Rob Stevenson 13:03
Yeah,it can kind of take on a sort of design planning lens, right? When you start with the end in mind, and you ask, What do I want to get out of this? How could it go wrong? How could this go wrong? What does success look like? 3060 90 days. But when you start with some of the other stuff, some of the like, what do I want? What am I curious about? That can be hard for folks? I know it’s been hard for me, how do you coach people through that at the beginning of the introspection process?
Lorraine Buhannic 13:28
Totally well, and I think the other thing, too, is sometimes if articulating the wants or desires is hard, you can start with what are the questions where I feel really stuck, right? What are the big questions I’d want to answer? And again, that’s true of real planning, but it’s true of any sort of thing you want to prototype right, pilot that you’re running within a company, your engagement survey, what are the big questions, I’m hoping that it will answer so that you can be more intentional about really creating a prototype experience that aligns and will give you good data? Because we we spend so much time thinking about the data that we don’t have and not enough time thinking about? What’s the fundamental question that I need to have more clarity on to decide do I want to go down this path? Or do I want to close the door and go in a different direction?
Rob Stevenson 14:11
Are there common questions you hear from lots of folks at that stage?
Lorraine Buhannic 14:15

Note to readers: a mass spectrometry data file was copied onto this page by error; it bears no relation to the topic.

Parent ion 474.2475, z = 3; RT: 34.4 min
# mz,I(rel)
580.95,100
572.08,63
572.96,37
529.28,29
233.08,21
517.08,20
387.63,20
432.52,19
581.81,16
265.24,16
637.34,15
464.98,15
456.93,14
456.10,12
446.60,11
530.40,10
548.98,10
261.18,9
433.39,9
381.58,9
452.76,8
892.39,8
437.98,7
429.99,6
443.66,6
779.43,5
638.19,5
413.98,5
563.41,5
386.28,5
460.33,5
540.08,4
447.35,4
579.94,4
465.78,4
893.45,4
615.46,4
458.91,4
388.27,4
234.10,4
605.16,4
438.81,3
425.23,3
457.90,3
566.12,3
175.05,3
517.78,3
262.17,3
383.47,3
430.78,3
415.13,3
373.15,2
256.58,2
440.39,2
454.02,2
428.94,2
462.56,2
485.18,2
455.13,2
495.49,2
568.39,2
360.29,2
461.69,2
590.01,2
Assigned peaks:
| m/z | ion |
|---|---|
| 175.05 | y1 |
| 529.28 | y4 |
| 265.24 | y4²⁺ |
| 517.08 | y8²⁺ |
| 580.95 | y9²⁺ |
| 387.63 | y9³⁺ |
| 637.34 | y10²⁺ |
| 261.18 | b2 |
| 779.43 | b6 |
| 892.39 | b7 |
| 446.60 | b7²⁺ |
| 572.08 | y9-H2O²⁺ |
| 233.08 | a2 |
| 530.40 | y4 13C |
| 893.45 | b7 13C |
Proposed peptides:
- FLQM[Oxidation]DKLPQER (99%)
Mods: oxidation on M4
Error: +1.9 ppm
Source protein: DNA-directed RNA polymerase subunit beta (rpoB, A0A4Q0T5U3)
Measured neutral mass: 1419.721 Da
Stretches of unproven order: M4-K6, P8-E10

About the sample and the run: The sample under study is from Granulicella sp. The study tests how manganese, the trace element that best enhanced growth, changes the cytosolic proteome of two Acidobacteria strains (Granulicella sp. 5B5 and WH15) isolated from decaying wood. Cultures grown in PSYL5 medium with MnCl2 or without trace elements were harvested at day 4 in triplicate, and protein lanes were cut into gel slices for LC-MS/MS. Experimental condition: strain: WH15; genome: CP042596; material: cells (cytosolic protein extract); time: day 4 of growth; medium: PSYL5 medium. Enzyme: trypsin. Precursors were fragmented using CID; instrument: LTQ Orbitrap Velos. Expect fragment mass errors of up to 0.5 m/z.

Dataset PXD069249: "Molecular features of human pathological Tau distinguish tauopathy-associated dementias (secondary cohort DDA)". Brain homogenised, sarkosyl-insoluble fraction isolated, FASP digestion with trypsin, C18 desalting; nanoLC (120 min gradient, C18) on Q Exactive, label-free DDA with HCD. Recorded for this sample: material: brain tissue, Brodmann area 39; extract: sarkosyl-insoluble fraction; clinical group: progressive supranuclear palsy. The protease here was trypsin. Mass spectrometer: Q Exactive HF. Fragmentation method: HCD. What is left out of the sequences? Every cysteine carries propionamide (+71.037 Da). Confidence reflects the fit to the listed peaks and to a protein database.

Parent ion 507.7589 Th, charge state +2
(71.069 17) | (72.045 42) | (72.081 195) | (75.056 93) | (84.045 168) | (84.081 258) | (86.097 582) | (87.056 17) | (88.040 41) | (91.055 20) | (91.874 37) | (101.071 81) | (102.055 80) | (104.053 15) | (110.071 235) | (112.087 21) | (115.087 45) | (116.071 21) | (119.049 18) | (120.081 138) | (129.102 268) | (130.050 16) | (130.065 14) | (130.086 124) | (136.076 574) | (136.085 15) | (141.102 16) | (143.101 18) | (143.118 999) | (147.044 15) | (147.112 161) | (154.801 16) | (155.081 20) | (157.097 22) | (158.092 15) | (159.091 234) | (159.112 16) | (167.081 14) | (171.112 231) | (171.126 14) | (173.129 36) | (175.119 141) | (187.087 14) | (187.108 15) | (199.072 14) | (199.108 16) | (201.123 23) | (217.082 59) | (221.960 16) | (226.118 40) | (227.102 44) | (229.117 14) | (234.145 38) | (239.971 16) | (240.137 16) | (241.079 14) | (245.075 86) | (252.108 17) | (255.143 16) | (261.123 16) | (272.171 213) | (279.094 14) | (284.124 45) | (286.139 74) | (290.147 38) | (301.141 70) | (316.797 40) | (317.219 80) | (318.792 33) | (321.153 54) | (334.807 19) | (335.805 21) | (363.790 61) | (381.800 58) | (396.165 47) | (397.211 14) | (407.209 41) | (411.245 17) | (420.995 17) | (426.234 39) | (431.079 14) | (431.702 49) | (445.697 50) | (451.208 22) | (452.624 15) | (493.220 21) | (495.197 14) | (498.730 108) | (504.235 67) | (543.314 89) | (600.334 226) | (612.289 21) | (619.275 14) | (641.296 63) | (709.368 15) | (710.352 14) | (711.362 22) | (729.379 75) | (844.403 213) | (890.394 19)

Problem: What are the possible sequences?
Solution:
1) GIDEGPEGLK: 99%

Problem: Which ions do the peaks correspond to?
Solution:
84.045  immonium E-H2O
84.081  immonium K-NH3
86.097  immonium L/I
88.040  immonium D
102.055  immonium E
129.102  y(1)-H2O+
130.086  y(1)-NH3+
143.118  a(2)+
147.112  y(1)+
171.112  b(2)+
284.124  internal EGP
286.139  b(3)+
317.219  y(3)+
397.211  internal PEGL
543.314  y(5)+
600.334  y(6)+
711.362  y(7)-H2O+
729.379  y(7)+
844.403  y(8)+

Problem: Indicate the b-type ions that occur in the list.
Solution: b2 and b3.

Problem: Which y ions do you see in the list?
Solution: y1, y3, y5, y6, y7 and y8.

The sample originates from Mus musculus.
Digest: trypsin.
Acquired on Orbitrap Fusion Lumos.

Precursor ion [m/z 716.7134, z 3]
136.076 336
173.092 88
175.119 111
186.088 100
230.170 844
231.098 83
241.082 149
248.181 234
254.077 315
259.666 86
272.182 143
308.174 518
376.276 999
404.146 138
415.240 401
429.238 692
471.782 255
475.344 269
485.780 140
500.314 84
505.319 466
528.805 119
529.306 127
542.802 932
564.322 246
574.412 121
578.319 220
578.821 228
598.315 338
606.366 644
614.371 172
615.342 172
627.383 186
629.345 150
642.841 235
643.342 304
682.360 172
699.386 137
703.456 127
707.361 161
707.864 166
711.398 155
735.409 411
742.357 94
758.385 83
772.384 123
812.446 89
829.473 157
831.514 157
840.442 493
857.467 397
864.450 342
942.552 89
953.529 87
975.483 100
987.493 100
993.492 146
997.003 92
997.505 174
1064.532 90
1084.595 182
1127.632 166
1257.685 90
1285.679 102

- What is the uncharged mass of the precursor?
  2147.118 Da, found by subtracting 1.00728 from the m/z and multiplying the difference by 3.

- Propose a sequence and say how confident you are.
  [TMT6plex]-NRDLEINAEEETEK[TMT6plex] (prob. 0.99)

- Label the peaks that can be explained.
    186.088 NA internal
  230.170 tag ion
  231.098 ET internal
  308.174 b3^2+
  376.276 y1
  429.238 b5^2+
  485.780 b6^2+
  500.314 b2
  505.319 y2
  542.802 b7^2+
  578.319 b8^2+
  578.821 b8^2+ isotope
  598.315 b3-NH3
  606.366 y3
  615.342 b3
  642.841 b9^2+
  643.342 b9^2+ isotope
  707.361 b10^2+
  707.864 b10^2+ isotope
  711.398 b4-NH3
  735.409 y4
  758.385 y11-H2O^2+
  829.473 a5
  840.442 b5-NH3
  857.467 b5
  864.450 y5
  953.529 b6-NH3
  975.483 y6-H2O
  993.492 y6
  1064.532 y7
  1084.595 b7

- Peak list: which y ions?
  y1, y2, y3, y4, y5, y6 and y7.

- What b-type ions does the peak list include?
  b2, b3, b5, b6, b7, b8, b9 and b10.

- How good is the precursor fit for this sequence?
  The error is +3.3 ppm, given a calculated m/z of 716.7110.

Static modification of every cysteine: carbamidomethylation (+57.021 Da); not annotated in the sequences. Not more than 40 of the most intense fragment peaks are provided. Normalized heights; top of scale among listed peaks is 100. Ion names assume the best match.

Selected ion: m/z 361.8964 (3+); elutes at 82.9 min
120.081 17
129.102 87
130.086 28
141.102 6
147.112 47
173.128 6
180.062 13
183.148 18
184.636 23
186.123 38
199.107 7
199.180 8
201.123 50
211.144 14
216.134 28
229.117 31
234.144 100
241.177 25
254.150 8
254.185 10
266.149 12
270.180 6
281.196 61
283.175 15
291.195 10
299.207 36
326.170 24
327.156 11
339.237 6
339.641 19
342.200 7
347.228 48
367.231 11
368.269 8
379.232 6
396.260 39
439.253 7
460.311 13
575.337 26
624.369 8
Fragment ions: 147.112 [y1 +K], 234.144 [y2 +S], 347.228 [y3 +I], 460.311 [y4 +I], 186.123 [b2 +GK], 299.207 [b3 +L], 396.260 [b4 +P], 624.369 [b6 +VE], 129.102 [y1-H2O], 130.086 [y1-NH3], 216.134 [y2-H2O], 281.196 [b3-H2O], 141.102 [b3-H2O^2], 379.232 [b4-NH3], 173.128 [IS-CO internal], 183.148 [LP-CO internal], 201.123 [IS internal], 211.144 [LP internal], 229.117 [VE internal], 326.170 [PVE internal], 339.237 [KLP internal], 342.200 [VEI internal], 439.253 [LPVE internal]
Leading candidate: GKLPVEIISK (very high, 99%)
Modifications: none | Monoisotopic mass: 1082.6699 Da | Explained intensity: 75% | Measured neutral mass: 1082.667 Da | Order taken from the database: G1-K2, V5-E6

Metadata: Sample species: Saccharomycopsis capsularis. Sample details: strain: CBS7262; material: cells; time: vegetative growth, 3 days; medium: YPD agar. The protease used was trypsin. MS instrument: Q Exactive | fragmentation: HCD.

Yeah, I think especially so when folks are in career transitions, I think people often want guidance on what are the paths? What are the option at the end of the day, that all needs to come from from within? Right? Like what are you curious about what are the things that feel right, then you can do a lot of exploration, right? So if you’re curious about going down a Chief Revenue Officer role, take a look at a few Chief Revenue Officer profiles and on LinkedIn and see how did they get there? Hmm, which of these paths seems really interesting, right? Same with people and talent is such a broad space and it’s really strategic. There’s a lot of different ways you can go so think about what are the different options that feel most appealing and start to do research both on your own but also in having conversations with people and I think that you Don’t want to get stuck in data over analysis, because that can also be counterproductive. But you want to get enough of the right data by asking the right questions that you can determine your next step from there. And the way you have confidence about what direction you’re jumping into is by being really intentional about the process that you create for yourself to explore along the way and decide what’s next.